Wednesday, December 30, 2009
It was fun to put this outfit together if for no other reason than to see how many different shades of purple I could get in there. The jacket, the sweater, the tank top, the tulle skirt, and the shoes are all slightly different shades, which I think made this outfit really interesting despite the fact that the palette is limited to just two main colors.
This olive skirt transitioned easily into wintertime with the addition of the tulle skirt underneath. Though the overall length of the olive skirt is long, it opens quite far in the front and would be way too cold to wear without a layer underneath. The tulle was the perfect length and added a textural element, and then what could possibly be better than ruffles plus tulle??
The featured outerwear today is the beautiful leather jacket I brought home from Paris last year (I told you I buy a lot of coats when I travel!). It's lined with a dense padded lining topped with a layer of silk, making it far warmer than a typical leather jacket.
Jacket: Zadig & Voltaire
Sweater: Free People
Scarf: Duke et Duchesse
Belt: Oscar de la Renta
Olive skirt: Heathen
Tulle skirt: Noa Noa
Tuesday, December 29, 2009
I've been wearing so much brown and black lately that I decided to throw in these orange argyle tights just to get some color in there. I thought the shoes were a good way to bring a little splash of lighter color into the bottom half of the outfit.
Skirt: from my sister
Tights: Sock Dreams
Shoes: Art Shoes
Monday, December 28, 2009
I just loved all the drape, texture, and 3-dimensionality of this outfit: the sheer batwing top, the chains and studded boots, the hint of tulle peeking out at the hemline, and of course the fantastic ruffles and shaping on this dress. This is definitely an outfit I'll use again, either for an evening outfit or in a slightly different configuration at work. The featured outerwear here is a boiled wool shawl-collar coat that I picked up in Riga a couple years ago. It's soft and drapey and basically feels like a giant sweater. It's really idea for the San Francisco climate because it's warm without being too bulky, which means I can wear it over other layers while still looking tailored.
It occurs to me that I've bought a lot of coats in my travels -- perhaps that just means that I don't pack enough warm clothes. Some might call that poor planning; I prefer to think of it as optimism.
I tend to wear this batwing top belted, because otherwise it just makes me look large and shapeless, especially over a full skirt like this one. The elastic belt keeps the excess fabric in place and still allows the top to have the unstructured, flowing look that made me like it in the first place. I like the way the keyhole back reveals part of the pattern on the dress.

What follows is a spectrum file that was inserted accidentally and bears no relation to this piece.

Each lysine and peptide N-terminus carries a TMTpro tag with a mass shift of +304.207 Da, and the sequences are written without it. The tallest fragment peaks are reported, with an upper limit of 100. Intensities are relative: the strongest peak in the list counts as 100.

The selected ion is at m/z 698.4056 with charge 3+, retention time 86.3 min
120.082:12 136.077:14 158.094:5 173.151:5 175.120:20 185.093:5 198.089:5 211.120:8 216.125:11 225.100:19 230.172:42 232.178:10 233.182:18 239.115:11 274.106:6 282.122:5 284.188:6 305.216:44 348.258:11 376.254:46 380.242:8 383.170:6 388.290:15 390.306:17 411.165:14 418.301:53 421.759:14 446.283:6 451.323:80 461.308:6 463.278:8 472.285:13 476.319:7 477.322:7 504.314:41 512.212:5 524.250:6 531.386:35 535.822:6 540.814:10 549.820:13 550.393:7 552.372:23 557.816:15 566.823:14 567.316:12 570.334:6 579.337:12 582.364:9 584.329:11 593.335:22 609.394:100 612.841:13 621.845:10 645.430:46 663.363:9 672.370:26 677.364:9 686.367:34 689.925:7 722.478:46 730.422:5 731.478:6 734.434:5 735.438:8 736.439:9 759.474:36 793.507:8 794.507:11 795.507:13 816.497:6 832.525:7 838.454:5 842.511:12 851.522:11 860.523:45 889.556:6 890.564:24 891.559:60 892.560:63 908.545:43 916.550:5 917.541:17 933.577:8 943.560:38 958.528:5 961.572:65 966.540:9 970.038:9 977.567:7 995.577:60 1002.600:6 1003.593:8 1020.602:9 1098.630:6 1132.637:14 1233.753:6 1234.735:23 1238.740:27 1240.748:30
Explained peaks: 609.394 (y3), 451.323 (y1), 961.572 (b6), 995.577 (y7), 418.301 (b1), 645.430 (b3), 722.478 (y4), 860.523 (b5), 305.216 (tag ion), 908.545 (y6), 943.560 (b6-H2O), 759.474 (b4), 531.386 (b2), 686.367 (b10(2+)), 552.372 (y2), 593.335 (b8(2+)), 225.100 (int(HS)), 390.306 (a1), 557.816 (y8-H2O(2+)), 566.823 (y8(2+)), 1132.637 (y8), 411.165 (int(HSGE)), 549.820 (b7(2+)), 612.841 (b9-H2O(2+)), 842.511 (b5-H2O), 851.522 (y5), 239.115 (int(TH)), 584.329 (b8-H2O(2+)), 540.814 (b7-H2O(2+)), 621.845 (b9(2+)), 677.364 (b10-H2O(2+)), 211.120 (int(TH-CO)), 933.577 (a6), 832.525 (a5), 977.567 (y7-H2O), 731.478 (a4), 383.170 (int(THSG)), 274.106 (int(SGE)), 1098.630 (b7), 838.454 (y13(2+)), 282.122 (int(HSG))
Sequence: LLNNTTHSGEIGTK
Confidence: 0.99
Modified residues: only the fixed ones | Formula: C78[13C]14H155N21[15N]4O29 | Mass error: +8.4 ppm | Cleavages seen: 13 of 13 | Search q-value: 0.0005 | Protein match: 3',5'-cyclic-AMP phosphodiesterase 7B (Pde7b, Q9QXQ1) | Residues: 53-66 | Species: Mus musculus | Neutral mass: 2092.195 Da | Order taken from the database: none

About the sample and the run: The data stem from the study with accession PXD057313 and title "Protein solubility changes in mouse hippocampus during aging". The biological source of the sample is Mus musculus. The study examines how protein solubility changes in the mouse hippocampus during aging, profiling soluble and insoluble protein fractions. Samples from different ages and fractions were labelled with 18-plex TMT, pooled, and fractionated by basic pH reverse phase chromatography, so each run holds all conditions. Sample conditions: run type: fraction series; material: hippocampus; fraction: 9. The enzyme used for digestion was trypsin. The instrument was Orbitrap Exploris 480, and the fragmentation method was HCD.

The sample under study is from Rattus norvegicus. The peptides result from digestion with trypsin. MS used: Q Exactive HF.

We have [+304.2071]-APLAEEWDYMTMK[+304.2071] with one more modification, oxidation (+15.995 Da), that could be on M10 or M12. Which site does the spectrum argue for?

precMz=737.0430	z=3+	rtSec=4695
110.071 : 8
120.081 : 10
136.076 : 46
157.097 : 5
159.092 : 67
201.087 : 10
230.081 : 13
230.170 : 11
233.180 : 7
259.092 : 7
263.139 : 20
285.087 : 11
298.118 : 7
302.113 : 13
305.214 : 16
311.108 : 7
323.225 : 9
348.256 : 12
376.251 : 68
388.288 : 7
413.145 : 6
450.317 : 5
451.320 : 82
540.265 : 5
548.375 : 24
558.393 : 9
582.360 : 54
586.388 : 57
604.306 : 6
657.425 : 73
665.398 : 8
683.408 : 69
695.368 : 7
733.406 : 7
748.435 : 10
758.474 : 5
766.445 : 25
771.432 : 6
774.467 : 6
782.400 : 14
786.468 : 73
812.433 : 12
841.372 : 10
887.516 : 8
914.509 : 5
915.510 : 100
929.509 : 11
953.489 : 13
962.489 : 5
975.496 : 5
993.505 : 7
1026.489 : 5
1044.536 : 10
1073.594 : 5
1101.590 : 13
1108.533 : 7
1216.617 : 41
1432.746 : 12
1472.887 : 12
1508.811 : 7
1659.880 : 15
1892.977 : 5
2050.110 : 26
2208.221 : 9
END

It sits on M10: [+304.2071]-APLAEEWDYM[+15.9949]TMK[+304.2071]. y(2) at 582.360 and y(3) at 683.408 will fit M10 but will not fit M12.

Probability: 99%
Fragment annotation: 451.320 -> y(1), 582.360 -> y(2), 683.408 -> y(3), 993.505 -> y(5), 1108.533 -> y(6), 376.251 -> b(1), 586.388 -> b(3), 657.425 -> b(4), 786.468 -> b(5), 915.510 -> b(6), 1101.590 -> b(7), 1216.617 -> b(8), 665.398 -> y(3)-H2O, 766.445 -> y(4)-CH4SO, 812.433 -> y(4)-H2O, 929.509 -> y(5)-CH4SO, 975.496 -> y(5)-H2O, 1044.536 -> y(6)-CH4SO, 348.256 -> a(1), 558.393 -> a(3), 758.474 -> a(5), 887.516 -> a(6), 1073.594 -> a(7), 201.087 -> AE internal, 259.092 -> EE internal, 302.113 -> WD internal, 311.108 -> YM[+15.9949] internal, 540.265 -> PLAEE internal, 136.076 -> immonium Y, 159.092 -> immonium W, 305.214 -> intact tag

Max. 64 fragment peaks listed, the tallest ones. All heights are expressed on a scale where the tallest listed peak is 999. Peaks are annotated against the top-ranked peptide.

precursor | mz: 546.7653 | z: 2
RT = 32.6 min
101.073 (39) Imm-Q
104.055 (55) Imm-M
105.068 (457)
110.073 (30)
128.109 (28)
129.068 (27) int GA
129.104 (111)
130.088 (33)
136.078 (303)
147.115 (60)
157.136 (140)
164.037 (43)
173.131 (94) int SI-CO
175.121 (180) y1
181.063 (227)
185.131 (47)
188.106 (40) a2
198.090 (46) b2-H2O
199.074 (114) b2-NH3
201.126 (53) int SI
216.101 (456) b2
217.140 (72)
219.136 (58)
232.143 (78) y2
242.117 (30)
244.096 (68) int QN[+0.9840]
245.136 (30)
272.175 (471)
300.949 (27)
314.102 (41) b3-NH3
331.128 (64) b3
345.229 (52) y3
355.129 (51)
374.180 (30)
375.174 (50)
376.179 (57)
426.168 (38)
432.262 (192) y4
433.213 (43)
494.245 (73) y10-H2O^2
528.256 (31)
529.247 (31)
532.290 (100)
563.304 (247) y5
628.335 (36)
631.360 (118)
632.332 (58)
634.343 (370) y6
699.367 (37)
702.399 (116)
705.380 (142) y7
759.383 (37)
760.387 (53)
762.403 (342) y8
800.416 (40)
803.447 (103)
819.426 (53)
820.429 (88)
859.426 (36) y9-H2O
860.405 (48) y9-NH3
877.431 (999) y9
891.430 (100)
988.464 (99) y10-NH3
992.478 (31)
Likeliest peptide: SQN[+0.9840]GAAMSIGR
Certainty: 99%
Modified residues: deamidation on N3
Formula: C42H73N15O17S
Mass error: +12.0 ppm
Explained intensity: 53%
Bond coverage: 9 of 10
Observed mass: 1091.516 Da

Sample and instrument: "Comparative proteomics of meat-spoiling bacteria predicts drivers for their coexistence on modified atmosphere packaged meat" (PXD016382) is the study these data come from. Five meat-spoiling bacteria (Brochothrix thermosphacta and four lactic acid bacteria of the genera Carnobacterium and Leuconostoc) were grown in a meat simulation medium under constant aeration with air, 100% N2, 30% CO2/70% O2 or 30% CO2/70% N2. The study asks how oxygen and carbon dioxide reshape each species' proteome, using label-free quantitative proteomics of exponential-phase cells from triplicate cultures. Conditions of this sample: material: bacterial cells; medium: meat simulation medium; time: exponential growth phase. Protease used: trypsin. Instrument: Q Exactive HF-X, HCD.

Dress: All Saints
Skirt: Glam Garb by Gunlis
Boots: All Black
Friday, December 25, 2009
Wednesday, December 23, 2009
I've worn this shirt many times, in fact, and in a number of different ways. It struck me while looking at these photos that it has yet to appear without something layered over it; this is really due to the shirt itself. Because of the long length and vertical stripes, it elongates my already long torso. And as I've mentioned many times before, I don't really like tucking shirts in. Thus, a contrasting layer on top lessens the impact of that long line of stripes and brings my body back into proportion without having to jam all that excess shirt length into my skirt or pants.
Today's featured outerwear is this brown drop waist wool coat that I bought in Venice several years ago. This coat is one of the few drop waist items I own, another being the tunic shown above. I find that it generally isn't a very flattering shape for my figure, managing to magically hide all my best features while simultaneously highlighting the worst ones. But I think with both these items it's the shaping, the asymmetry, and the dense, structured fabrics that make this hard-to-wear shape work.
Coat: some shop in Venice
Tuesday, December 22, 2009
Several readers have inquired about my weekend/after work outfits, so I thought I'd show you a few of them in one post. As I hope to convince you, dressing down needn't mean dressing slovenly. Though many of my casual outfits are built around jeans and comfy shoes, they also tend to include the same sorts of accessories, color combinations, and other details that make my work wear interesting and uniquely me. They also generally look neat and fitted, with plenty of the layering strategies you're used to seeing from me. Shown above is a typical outfit that I'd throw on after work when I'm heading over to Mark's place or going to meet friends for a casual evening out. Starting with a pair of jeans and a comfy, long tunic, I added a hat and scarf for some visual interest, layered on armwarmers and a cropped hoodie for warmth, and chose a funky but functional pair of shoes to complete the look.